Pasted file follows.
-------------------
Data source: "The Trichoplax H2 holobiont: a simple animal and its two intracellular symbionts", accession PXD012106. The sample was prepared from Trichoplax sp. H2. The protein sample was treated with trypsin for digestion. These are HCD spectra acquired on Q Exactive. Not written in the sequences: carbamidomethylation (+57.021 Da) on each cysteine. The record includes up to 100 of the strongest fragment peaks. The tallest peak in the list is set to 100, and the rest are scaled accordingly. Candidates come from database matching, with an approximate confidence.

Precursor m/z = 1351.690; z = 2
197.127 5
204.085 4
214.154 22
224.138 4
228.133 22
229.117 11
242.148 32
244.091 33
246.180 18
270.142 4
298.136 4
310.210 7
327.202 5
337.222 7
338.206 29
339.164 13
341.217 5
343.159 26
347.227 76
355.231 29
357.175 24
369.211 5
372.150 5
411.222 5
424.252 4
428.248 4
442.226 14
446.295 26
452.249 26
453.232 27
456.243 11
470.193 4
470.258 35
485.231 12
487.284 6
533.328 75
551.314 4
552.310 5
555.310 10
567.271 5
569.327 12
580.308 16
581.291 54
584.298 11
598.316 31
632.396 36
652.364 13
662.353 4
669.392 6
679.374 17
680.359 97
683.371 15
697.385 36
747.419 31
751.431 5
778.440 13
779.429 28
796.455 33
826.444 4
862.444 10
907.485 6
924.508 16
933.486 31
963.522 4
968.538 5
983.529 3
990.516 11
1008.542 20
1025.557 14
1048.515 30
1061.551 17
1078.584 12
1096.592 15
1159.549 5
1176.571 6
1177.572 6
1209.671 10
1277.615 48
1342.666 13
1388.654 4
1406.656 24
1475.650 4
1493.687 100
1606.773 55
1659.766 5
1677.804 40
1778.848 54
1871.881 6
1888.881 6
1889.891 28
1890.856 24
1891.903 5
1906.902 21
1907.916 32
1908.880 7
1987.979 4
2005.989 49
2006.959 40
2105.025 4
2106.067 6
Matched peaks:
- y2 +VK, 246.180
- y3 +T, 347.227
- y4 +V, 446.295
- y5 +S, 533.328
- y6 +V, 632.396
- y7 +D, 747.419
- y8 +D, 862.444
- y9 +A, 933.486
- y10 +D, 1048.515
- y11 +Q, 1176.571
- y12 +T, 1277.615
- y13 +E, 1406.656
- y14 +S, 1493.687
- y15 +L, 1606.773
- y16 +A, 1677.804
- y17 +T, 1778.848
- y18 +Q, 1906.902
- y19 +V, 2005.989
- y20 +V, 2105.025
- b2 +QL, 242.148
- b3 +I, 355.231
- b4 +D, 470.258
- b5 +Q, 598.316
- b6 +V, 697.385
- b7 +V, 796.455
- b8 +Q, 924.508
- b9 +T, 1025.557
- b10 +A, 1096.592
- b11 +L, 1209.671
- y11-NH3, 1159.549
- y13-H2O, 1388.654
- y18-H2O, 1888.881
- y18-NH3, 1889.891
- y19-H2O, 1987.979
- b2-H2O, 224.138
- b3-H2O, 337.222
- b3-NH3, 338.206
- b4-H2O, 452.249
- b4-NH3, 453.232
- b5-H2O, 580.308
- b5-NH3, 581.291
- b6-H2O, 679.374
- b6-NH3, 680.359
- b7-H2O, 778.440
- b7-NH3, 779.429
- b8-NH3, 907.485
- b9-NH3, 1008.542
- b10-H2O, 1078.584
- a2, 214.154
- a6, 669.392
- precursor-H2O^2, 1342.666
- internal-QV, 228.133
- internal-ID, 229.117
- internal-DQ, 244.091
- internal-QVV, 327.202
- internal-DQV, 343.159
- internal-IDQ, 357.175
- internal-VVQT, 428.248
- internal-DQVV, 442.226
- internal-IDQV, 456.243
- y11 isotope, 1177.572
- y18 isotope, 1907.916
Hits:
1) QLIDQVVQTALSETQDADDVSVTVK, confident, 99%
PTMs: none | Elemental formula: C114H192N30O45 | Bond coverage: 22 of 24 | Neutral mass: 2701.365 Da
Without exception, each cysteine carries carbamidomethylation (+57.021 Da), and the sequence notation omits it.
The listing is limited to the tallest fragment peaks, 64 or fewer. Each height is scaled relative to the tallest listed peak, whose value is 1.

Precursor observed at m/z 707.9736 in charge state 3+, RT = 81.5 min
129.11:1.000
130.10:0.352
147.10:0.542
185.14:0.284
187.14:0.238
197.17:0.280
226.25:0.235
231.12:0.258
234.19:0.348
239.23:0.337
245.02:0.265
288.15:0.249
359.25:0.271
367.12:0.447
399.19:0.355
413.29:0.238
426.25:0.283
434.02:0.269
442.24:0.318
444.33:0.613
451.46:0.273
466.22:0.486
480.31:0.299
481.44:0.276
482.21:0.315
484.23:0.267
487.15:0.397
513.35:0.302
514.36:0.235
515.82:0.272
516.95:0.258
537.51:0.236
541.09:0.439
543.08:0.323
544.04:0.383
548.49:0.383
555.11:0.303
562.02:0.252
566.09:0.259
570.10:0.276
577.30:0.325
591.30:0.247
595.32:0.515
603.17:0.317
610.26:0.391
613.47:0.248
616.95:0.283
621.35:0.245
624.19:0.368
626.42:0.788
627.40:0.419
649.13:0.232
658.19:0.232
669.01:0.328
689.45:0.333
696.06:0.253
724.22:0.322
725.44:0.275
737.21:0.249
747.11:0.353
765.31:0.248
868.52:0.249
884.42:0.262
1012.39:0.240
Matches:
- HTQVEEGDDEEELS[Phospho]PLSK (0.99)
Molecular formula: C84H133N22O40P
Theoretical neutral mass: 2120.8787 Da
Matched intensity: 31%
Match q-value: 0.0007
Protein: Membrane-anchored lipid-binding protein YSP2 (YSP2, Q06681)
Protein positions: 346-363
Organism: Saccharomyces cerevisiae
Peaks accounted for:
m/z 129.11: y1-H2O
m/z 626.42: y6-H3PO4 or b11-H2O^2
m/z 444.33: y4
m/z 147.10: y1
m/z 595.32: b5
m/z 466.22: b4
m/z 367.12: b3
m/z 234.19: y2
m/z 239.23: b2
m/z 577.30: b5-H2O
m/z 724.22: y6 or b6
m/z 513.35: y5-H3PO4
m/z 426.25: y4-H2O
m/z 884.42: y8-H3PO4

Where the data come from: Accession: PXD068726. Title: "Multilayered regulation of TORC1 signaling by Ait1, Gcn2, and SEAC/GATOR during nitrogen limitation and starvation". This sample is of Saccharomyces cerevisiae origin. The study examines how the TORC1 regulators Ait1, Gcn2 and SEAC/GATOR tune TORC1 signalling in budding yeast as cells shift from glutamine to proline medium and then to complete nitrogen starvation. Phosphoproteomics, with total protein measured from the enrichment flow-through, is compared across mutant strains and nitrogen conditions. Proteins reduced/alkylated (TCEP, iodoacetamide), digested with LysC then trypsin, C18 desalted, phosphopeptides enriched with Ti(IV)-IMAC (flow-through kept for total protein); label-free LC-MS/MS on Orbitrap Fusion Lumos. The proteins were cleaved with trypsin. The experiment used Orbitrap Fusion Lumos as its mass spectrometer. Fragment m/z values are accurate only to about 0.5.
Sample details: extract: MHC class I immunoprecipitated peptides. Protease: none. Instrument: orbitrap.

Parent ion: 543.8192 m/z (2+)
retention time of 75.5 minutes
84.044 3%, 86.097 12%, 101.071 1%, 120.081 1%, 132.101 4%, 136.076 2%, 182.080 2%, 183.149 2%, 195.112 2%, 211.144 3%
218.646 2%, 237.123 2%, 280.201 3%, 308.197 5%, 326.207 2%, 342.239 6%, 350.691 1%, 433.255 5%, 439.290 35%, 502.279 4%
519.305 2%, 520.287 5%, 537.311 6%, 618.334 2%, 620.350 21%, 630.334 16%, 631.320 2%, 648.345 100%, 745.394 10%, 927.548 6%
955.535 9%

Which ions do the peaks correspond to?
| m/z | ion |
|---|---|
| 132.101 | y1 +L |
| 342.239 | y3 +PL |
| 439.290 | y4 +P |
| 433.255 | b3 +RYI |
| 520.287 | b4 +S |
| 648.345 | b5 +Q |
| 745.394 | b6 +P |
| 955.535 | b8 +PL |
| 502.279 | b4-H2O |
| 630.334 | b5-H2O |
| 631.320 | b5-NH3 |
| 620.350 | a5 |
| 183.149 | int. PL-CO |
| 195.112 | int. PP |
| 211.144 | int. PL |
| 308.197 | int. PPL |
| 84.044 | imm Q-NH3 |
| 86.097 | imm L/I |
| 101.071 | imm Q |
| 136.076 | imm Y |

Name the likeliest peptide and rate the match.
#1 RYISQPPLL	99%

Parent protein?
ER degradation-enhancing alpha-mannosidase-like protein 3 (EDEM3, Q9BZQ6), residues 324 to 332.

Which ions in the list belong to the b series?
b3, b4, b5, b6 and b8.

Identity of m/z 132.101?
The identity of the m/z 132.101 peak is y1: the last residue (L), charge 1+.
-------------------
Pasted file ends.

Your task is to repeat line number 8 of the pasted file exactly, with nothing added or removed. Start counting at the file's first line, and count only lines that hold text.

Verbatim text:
229.117 11